Fire’s CJ Sapong looking for words to turn into action
On social media, Sapong has been outspoken about the situation after George Floyd’s killing by Minneapolis police.. He engaged in an almost hourlong discussion on Instagram with the Rapids’ Kei Kamara and has amplified messages posted by the Fire and other players.
CJ Sapong has heard, seen and said a lot in the wake of George Floyd’s killing by Minneapolis police.
“We’re in a position now where, clearly, I feel like the black community has been heard,” Sapong said. “Help viewers, readers, listeners, whatever, to understand that it now takes putting that into action. We live in an age where the imagery we project is usually on some sort of platform that’s outside of ourselves.
“This is a time where we’ve got to recognize that it’s going to take a sense of humility and surrender in each of us to stop covering our eyes and really kind of wake up to the systemic issue here. While the black people are the catalyst, there are still so many peoples of other classes, races, genders that essentially just cannot maximize their potential due to an infrastructure that’s been set up by people that we elect.
“We drive around scared on roads that we fund. We get pulled over by other human beings that are wearing clothes because we give portions of our hard-earned money to that. At the very least, we must hold them accountable.”
A Fire forward since 2019, Sapong has been active in the communities he has played in. In 2017, he founded Sacred Seeds, which aims “to bring income-generating resources and technology as well as nourishment to underserved communities so that they may thrive for generations to come.”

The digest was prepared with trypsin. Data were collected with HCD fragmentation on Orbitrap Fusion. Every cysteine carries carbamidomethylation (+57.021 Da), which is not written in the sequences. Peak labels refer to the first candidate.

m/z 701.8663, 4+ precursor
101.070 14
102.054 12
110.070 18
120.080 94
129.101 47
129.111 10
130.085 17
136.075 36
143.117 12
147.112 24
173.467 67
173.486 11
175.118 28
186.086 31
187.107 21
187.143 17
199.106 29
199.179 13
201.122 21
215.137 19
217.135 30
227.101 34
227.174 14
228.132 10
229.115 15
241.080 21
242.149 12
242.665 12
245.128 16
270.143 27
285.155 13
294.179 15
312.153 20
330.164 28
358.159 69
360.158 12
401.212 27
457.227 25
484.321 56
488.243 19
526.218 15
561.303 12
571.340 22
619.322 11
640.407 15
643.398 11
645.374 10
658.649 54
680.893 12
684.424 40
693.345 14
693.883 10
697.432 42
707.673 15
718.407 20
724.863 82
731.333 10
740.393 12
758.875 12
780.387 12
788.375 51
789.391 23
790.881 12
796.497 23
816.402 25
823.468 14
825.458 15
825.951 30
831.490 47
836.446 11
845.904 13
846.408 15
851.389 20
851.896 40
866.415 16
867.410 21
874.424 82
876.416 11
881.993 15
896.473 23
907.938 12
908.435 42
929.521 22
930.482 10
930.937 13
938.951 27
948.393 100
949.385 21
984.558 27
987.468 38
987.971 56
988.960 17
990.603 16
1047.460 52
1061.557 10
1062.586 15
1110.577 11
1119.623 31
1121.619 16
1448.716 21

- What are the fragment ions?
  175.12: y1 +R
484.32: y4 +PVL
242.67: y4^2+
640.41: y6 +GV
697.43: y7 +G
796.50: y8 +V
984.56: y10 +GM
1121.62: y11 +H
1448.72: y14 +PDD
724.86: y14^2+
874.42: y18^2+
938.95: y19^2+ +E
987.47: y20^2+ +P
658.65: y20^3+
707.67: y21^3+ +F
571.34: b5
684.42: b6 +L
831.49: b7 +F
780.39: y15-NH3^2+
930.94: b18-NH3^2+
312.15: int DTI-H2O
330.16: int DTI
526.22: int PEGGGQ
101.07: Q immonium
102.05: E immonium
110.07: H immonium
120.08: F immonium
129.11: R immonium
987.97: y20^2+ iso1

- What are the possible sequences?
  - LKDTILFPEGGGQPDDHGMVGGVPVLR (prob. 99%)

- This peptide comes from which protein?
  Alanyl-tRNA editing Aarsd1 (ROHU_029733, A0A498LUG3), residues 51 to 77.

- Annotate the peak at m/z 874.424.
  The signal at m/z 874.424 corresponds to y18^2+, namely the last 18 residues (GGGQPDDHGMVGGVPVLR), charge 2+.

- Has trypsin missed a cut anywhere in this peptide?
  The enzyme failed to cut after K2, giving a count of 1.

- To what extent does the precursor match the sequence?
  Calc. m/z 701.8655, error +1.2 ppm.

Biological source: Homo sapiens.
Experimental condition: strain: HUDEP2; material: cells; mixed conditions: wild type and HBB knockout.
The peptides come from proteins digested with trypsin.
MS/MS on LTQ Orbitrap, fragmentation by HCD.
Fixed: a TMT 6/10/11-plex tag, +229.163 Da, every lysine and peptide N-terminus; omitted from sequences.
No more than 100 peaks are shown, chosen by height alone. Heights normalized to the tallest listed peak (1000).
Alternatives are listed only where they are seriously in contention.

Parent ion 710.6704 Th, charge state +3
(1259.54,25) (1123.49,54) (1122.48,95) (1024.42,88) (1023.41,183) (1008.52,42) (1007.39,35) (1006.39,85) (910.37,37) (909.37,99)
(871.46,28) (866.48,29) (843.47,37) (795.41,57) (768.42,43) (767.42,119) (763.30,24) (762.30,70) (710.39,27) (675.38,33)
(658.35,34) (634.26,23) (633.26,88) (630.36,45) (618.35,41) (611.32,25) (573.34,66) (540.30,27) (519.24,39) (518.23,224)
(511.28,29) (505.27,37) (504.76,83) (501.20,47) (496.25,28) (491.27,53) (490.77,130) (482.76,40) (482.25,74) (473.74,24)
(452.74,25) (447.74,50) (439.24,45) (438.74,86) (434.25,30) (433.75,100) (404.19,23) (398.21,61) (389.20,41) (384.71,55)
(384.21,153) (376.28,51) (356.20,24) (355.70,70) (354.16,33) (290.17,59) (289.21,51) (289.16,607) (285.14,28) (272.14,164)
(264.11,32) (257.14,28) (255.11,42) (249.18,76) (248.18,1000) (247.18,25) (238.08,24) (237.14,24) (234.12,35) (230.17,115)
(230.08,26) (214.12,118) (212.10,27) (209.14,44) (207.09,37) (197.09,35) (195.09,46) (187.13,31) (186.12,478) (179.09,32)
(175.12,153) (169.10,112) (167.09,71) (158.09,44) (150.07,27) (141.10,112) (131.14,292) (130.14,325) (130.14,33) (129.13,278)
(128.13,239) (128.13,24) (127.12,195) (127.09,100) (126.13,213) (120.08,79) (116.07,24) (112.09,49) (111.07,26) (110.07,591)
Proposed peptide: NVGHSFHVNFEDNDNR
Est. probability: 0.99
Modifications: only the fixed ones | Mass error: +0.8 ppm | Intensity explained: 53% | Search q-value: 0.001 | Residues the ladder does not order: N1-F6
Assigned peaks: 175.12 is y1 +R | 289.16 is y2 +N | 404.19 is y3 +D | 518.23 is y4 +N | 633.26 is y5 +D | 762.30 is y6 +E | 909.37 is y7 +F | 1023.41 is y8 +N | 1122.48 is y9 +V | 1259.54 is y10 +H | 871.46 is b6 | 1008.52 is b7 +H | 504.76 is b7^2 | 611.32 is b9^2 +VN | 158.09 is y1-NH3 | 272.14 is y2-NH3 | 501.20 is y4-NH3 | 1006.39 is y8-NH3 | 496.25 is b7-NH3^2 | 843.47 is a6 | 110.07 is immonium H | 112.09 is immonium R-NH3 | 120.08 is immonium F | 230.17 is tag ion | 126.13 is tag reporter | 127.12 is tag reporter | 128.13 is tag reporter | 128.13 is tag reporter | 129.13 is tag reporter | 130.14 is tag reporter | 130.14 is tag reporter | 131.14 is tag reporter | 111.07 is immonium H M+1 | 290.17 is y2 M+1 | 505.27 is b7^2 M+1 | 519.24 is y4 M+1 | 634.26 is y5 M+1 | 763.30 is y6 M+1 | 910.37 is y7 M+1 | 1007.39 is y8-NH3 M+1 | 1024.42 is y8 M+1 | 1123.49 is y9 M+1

On social media, Sapong has been outspoken about the situation. He engaged in an almost hourlong discussion on Instagram with the Rapids’ Kei Kamara and has amplified messages posted by the Fire and other players.
“I absolutely give every single person on this planet, but mostly this country . . . they have forgiveness,’’ Sapong said. ‘‘I know there are a lot of people, especially in the black community, that are angry and upset and emotional. However, I think we have an opportunity to kind of start anew. Pull out the super-full cup and begin to fill it up with more facts and with an intention of educating ourselves, building better individuals, building better communities and not necessarily relying on elected officials who have shown time and time again that our interests are not theirs.”
Sapong said people and teams have to live up to the rhetoric, the media must change how it portrays this subject and society can’t totally move forward until people are educated as to how the system is set up to benefit some at the expense of others.
“What we do is continue to keep that conversation going,” Sapong said. “Now, sports are back. See how people act. Does everybody go right back into only analyzing [scores] or are we going to hold each other accountable to make sure that on all sides of the spectrum we’re not forgetting what has happened?
“It was a catalyst, but these things have been very prevalent in our country since its inception.”